Native SpeciesNorthern sea star

Asterias rubens
NOT FOUND by BirthdayBuddies828
Cape Elizabeth
ID Confirmed
Quality checked by Ms. Fanning
Peer reviewed by The Flash
Field Notes
The infamous stench of the beach filled the bitter air as we stepped off of the bus. The waves crashed against the eroded rocks and the wind blew fiercely. The air was chilled and moist. Clouds filled the sky, but the sun peeked through at times. Tidal pools were scattered around the sandy beach and there was an excessive amount of slimy seaweed covering the slippery rocks. The tide was coming in as the exploration began at a little after 9:30 am. There seemed to be an abundance of periwinkles and crabs, but few other species were out. The goal was to locate the Northern Sea Star (Asterias Rubens) to help control the spread of invasive species.The Asterias Rubens is a five limbed creature that comes in variety of colors and sizes. Unfortunately, it was not found. Vital Signs had issued a field mission page telling of the possible disappearance of the species from the Gulf of Maine, so the chances of finding it were slim. Overall, the trip was very enjoyable despite being unable to locate the species.
Supporting Evidence
Photo of my evidence.
The Asterias Rubens was not found on Kettle Cove Beach. The Asterias Rubens does not have claws, but the specimen in the photograph does. This specimen also has antennae, whereas the Asterias Rubens does not. This is not the Forbes’ Sea Star due to the fact that it also has no claws. The Rock Crab is believed to have been found due to the spines along the edge of the shell, which is a distinctive characteristic of the Rock Crab. The species that was discovered, the Rock Crab, and the Asterias Rubens do not have any similar features, therefore it was not found on Kettle Cove Beach.
Photo of my evidence.
The Asterias Rubens was not found on Kettle Cove Beach. The specimen that was found did not have tube feet in rows of four down the center of each arm. It also did not have a filter plate. The color of the oral side of the Asterias Rubens is a pale, off-white. This species has a yellow underside similar to tea stained paper. This species is not a Forbes’ Sea Star, a species commonly confused with the Asterias Rubens, because it has an exoskeleton and the Forbes’ Sea Star does not. It is thought that this species is a Rock Crab because its legs are long and thick with pointed tips. Those are common characteristics of the Rock Crab. Since the specimen pictured does not share any qualities with the Asterias Rubens, it was not found.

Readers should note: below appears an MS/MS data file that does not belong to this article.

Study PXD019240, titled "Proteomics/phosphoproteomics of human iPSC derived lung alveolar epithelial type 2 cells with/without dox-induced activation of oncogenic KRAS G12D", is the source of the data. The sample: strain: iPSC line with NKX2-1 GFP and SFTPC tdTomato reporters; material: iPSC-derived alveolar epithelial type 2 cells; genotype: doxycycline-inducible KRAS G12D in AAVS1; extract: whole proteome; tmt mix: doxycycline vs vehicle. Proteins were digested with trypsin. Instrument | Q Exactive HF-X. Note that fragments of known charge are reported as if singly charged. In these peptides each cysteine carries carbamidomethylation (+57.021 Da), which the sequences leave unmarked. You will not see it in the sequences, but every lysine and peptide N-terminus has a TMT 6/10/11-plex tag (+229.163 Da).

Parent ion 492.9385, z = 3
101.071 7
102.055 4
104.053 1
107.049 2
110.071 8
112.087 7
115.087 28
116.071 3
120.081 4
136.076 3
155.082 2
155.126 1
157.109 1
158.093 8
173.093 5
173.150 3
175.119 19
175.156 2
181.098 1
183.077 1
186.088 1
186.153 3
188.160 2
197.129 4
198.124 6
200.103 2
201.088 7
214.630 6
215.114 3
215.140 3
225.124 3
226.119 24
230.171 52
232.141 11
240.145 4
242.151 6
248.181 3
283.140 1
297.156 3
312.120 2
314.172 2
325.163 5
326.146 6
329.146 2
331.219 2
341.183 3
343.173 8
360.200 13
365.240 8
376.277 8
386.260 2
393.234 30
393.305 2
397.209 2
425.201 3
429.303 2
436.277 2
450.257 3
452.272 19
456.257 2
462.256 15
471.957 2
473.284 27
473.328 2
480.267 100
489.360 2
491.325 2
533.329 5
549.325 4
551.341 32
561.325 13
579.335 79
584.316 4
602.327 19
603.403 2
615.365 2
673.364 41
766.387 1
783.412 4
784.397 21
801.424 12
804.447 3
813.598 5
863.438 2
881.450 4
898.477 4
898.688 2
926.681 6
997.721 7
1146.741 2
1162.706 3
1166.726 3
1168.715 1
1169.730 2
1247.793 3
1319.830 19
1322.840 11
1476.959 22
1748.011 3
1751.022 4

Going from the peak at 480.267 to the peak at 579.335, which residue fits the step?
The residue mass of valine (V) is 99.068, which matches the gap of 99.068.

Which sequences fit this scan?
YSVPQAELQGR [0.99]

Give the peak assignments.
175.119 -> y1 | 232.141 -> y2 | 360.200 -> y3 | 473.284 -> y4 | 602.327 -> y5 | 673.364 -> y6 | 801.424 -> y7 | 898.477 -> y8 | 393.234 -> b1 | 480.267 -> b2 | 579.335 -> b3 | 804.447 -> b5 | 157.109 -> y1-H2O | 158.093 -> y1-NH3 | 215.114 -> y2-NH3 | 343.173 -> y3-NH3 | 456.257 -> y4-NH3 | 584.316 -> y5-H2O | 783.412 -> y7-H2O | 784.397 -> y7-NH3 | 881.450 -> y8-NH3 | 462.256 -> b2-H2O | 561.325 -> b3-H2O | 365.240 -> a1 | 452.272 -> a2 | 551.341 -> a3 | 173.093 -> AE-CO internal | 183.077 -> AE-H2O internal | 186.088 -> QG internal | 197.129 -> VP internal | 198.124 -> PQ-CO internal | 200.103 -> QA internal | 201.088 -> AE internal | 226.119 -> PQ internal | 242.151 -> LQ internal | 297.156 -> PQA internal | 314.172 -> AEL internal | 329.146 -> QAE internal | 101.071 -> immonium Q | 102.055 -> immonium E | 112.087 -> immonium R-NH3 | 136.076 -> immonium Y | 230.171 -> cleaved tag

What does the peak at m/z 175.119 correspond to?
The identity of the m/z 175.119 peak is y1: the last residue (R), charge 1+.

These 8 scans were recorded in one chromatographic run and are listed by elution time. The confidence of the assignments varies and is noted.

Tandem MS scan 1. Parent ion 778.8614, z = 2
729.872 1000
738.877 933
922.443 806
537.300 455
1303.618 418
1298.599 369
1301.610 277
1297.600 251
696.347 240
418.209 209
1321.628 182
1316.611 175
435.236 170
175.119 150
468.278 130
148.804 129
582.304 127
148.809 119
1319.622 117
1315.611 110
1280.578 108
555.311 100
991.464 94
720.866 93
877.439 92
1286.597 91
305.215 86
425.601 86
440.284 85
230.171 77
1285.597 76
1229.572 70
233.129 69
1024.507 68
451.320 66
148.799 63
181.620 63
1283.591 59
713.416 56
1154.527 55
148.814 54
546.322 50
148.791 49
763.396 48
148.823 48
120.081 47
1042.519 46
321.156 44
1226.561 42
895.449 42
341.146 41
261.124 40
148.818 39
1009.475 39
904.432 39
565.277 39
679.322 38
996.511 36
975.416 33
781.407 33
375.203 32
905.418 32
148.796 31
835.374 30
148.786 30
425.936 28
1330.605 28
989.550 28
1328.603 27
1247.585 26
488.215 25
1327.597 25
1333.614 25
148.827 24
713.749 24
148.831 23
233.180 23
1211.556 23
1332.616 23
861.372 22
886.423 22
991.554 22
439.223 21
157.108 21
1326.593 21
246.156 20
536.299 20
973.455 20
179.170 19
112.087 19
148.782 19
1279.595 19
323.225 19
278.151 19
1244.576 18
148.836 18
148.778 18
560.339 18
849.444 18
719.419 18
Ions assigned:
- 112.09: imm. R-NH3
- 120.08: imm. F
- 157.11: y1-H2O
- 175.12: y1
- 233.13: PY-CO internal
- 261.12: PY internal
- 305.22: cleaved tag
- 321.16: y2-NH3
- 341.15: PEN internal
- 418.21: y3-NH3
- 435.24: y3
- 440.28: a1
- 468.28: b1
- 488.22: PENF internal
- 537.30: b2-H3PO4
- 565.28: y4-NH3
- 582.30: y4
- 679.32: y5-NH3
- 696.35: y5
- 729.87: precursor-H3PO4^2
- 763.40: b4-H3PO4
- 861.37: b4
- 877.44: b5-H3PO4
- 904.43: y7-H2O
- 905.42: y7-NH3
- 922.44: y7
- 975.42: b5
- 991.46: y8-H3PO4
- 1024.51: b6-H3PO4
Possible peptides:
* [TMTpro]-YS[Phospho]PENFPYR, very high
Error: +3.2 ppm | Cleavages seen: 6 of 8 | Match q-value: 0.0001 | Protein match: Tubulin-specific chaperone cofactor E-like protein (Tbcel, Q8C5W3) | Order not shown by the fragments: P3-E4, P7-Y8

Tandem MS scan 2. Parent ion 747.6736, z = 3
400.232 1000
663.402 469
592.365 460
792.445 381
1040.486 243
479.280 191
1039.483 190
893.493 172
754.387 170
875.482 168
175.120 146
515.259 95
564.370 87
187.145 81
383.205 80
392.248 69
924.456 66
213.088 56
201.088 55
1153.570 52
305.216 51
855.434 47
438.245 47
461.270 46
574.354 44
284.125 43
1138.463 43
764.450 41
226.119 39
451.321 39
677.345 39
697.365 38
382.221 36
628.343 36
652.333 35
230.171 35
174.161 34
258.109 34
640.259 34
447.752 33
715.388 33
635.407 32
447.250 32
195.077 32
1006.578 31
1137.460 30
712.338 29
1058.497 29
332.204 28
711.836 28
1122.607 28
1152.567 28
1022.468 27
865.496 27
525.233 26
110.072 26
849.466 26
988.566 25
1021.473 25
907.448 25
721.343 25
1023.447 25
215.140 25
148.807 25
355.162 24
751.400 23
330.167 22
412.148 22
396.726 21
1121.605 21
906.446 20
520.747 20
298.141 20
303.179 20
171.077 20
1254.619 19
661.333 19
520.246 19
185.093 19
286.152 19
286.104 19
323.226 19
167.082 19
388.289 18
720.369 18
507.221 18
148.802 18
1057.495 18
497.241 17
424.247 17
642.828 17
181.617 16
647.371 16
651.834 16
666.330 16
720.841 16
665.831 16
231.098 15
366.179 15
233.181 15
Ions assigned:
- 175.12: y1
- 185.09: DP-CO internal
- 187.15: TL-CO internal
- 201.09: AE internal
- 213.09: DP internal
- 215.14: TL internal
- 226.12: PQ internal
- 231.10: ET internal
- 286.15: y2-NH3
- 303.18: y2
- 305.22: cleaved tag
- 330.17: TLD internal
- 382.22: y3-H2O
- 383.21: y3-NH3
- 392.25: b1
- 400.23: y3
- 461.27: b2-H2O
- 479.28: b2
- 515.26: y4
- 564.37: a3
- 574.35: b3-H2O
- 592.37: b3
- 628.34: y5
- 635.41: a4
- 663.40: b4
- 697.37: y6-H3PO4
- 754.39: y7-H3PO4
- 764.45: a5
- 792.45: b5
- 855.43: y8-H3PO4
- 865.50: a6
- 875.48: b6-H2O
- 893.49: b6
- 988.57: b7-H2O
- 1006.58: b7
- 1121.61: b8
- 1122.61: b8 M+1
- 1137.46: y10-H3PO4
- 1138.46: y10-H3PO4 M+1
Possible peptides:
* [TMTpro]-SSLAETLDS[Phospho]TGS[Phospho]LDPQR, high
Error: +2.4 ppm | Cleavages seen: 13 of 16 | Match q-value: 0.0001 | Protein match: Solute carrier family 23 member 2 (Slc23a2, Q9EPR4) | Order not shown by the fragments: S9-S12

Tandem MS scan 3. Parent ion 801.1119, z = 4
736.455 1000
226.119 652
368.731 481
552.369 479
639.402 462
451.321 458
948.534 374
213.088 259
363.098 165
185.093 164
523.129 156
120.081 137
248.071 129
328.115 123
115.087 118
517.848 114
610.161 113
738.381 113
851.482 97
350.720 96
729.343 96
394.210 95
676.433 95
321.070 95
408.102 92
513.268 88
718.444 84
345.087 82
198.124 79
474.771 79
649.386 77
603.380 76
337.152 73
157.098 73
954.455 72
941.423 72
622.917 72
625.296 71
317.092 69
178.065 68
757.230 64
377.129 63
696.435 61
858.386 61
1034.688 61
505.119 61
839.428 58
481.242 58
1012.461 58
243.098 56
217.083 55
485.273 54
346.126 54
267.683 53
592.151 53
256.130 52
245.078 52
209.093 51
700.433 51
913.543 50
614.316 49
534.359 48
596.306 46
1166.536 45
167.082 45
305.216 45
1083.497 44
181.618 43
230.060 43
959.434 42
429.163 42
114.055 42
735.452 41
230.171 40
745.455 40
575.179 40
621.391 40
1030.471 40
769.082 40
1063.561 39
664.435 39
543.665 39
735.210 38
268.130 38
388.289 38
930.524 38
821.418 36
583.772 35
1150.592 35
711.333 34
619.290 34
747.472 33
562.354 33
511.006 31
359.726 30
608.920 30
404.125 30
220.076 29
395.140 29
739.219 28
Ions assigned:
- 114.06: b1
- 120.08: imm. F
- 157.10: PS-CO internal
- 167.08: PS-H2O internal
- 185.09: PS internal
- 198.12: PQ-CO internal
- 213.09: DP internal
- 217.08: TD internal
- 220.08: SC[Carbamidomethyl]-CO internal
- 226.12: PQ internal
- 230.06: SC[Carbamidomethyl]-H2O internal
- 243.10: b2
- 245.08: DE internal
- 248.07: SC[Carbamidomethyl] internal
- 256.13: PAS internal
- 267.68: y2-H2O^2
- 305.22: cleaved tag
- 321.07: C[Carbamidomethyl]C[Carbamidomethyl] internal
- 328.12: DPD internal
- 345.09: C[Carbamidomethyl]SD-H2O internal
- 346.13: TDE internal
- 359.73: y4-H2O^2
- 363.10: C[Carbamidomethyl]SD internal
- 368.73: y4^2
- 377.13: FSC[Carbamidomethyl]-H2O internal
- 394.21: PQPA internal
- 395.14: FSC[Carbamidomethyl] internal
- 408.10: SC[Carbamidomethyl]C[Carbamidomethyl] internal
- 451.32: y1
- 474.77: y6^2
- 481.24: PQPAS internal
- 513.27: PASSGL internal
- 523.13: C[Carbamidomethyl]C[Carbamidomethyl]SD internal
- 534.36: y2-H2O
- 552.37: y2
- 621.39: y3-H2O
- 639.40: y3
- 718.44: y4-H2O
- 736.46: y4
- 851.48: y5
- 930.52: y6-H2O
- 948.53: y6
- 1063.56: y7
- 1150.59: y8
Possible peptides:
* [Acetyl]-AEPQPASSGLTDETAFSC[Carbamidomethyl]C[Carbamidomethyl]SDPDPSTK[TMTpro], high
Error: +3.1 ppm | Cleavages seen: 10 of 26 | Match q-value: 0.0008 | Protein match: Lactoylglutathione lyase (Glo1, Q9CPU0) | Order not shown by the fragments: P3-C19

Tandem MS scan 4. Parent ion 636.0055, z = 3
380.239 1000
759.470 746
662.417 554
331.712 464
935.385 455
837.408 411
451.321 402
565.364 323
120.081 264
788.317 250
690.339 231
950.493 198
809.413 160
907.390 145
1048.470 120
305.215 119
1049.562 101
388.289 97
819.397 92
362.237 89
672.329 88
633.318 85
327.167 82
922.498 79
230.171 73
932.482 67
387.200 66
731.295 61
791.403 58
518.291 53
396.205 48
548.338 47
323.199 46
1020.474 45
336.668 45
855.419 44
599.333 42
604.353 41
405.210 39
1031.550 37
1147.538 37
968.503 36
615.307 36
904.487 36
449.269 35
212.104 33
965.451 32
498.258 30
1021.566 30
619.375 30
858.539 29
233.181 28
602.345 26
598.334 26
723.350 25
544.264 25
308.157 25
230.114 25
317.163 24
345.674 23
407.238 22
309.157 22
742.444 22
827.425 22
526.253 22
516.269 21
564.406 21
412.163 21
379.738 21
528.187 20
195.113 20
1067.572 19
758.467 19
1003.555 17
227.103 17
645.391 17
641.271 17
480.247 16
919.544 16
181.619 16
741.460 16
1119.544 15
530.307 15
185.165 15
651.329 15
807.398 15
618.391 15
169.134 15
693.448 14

Photo of my evidence.
The Asterias Rubens was not found at Kettle Cove Beach. According to the Species ID Sheet, it is an echinoderm. The species that was found is a crustacean due to its shell. For the same reason this is not the Forbes’ Sea Star because that is also an echinoderm. The species pictured also does not have five arms connected to a central disk. It is believed that the specimen pictured is a Rock Crab due to the color. According to Vital Signs, the Rock Crab’s shell is actually yellow, but it may be covered with many purple dots that give it a reddish brown appearance. The attributes mentioned are immensely important to the Asterias Rubens. Since the species that was found does not have any of them, it must not be the Asterias Rubens.
Species Observation: Species Looked For
Did you find it?: 
I think I did not find it
Scientific name:
Asterias rubens
Common name:
Northern sea star
Sampling method: 
Just looking around
Photo of our sampling method.
Place Studied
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Map this species
N 43.561100 °
W -70.217500 °
Observation Site Information
A photo of our study site.
Coastal - Rocky intertidal
Trip Information
Kettle Cove
Trip date: 
Tue, 2017-10-24 09:30
Town or city: 
Cape Elizabeth
Type of investigation: 
Species Survey
Time of low tide: 
Tue, 2017-10-24 08:26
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